When my kids were young I taught them that He couldn’t. I believed it and wanted to encourage them to move toward sinless behavior. Or at least try their hardest to get close.
You know, “God’s not with you, so you might want to repent quickly.”
Fear is such an ugly thing to motivate people with.
In a recent discussion, my daughter, Brie, put into words what I’ve come to know but hadn’t clarified in my thoughts. She mentioned that God couldn’t be around sin. I replied that since Jesus died, God can now be around sin. She said, “No, He still can’t. He’s just dealt with it.”
My light bulb went on. When Jesus died in my place and your place on the cross, the thick curtain in the temple that separated God’s presence from people split down the middle. God was making it clear that His presence was now free to be among the people of the world.
Did the curtain split because God could now be in the presence of evil and sin? After all, the majority of the world still embraced their sin rather than Jesus. Had God lessened His standards through Jesus?
No, on the cross, sin was dealt with (Col. 2:13-14). The sin of the entire world was paid for in the body of Christ.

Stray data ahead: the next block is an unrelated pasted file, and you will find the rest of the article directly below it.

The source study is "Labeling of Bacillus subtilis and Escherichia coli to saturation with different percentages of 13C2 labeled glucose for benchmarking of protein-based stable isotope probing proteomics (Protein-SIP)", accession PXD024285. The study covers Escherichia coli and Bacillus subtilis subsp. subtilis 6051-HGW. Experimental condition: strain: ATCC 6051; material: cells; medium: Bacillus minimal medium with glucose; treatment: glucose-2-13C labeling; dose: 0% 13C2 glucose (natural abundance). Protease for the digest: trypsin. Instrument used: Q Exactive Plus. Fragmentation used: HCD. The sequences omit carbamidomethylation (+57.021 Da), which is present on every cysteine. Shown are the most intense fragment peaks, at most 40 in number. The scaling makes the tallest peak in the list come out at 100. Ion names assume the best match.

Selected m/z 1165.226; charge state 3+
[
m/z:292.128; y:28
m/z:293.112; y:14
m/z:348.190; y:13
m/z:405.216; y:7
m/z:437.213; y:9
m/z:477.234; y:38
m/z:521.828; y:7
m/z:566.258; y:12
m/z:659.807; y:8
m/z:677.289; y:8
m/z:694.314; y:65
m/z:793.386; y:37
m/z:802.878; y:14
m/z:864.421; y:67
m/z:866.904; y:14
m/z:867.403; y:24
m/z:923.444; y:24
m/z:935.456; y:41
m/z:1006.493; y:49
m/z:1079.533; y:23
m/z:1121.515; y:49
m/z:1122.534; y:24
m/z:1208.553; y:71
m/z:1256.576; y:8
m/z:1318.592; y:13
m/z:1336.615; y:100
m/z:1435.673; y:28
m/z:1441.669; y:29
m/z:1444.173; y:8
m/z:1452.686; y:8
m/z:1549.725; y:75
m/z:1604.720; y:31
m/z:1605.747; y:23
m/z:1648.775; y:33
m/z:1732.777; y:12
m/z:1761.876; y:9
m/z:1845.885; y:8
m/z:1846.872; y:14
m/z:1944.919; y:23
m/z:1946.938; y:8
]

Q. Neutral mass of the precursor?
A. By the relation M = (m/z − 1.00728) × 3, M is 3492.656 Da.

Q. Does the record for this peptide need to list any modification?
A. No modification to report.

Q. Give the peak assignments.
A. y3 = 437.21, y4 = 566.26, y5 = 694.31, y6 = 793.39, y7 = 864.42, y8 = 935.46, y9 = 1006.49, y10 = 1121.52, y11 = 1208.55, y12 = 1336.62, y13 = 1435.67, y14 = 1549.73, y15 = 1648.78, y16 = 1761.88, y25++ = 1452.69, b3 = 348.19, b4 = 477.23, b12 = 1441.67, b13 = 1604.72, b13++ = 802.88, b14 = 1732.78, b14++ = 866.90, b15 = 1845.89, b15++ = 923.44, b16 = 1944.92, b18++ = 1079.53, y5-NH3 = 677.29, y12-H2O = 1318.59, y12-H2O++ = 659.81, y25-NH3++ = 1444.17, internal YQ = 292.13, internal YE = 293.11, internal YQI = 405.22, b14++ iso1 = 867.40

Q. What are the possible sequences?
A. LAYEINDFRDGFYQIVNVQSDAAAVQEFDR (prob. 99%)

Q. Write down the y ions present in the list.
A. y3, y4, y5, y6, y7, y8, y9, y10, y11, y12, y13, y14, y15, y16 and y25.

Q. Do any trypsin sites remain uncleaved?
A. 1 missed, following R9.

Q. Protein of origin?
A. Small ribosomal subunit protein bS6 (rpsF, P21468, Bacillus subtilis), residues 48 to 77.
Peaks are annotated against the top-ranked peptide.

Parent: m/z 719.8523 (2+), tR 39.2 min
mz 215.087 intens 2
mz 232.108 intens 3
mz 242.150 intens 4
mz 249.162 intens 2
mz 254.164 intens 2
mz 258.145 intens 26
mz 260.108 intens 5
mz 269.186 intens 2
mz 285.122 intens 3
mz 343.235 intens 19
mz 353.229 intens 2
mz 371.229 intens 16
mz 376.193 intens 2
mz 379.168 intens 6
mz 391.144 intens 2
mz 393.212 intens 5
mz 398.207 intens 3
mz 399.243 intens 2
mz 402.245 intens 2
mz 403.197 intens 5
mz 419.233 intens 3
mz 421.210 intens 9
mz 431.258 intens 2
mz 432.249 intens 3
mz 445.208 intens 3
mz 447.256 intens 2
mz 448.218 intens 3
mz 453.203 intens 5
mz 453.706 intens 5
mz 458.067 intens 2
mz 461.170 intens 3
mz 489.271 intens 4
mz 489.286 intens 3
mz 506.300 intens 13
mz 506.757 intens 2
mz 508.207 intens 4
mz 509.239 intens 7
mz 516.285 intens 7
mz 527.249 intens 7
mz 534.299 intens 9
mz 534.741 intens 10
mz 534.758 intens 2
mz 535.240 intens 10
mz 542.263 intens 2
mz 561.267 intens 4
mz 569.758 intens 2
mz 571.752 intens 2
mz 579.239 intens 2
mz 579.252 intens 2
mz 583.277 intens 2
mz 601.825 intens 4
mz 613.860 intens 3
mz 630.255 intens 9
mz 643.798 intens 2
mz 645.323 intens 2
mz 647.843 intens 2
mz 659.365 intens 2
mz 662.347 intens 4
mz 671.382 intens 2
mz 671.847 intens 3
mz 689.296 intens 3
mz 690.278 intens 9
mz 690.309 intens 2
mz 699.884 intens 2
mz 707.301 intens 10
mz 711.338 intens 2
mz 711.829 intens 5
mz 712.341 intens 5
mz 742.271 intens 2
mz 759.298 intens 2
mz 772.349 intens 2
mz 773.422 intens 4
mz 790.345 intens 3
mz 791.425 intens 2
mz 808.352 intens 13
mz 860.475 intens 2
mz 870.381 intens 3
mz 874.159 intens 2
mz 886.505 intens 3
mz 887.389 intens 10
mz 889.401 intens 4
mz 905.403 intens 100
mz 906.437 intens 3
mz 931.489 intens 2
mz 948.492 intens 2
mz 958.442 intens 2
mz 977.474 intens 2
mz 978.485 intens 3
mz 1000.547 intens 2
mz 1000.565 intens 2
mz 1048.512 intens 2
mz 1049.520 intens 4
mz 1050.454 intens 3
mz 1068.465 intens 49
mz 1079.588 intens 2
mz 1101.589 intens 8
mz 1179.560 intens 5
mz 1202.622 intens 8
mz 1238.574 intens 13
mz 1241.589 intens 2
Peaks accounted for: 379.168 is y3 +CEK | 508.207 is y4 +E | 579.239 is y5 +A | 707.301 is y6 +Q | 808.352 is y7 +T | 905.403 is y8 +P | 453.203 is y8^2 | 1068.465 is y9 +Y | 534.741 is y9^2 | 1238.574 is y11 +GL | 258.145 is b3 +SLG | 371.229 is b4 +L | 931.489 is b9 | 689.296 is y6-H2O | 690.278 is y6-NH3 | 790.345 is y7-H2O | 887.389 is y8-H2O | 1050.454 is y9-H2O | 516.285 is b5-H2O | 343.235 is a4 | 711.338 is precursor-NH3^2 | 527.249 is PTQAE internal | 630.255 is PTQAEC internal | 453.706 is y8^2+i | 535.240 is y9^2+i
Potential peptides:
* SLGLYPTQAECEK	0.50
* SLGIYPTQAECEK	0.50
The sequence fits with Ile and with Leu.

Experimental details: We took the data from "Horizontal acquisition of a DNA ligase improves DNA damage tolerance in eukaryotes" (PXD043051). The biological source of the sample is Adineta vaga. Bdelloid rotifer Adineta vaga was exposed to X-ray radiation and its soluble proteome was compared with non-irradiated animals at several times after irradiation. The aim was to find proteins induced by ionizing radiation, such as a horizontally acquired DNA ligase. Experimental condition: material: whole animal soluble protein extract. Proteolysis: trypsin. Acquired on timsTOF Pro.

But people still need to accept the gift in order to spend eternity with God.
Do we treat non-believers as pre-Christians? Or do we want them to clean up their act—–at least the major stuff–—before they come to Jesus?
I wonder if we look at people mired in gambling addiction, pornography, drugs, sexual sins, gender confusion, assault and abuse the same way Jesus does?
I think we tend to feel a little disgusted that people don’t make better choices. We trip into a little bit of judgment. Or a whole lot.
How did Jesus treat the woman at the well (she’d had five husbands and was living with a new guy)? Did He fold His hands in front of His robe and solemnly (with love, of course) tell her to stop living in sexual sin?
Is that the Jesus of the Bible?
Sometimes we treat ourselves (and others) as if Jesus points a condemning finger.
He seemed to talk to her about everything except her sin. She dropped her water pot and ran back to town and brought all the townspeople out to Him. After an encounter with Jesus, she had no shame. She had hope
Have you noticed how kind and loving Jesus’ interactions were with the people who needed Him the most? The lost, the sin-filled, the raging demoniacs. All the riff-raff. Those thrown away by the religious were the ones Jesus touched.
That may be you and it may be me.
We may look like we have it all together, but on the inside we might be the lost and lonely. Desperately in need of His loving touch.
He will never turn you away.
Father God, I’m desperately in need of Your love. A touch, a look, something tangible to show me that You’re real and that You love me. Me. That You see me. The one You say You made. Please reveal Yourself to me. I need to know You are real and that You care. I need to know You have me and that I’m safe and protected with You. In Jesus’ name, amen.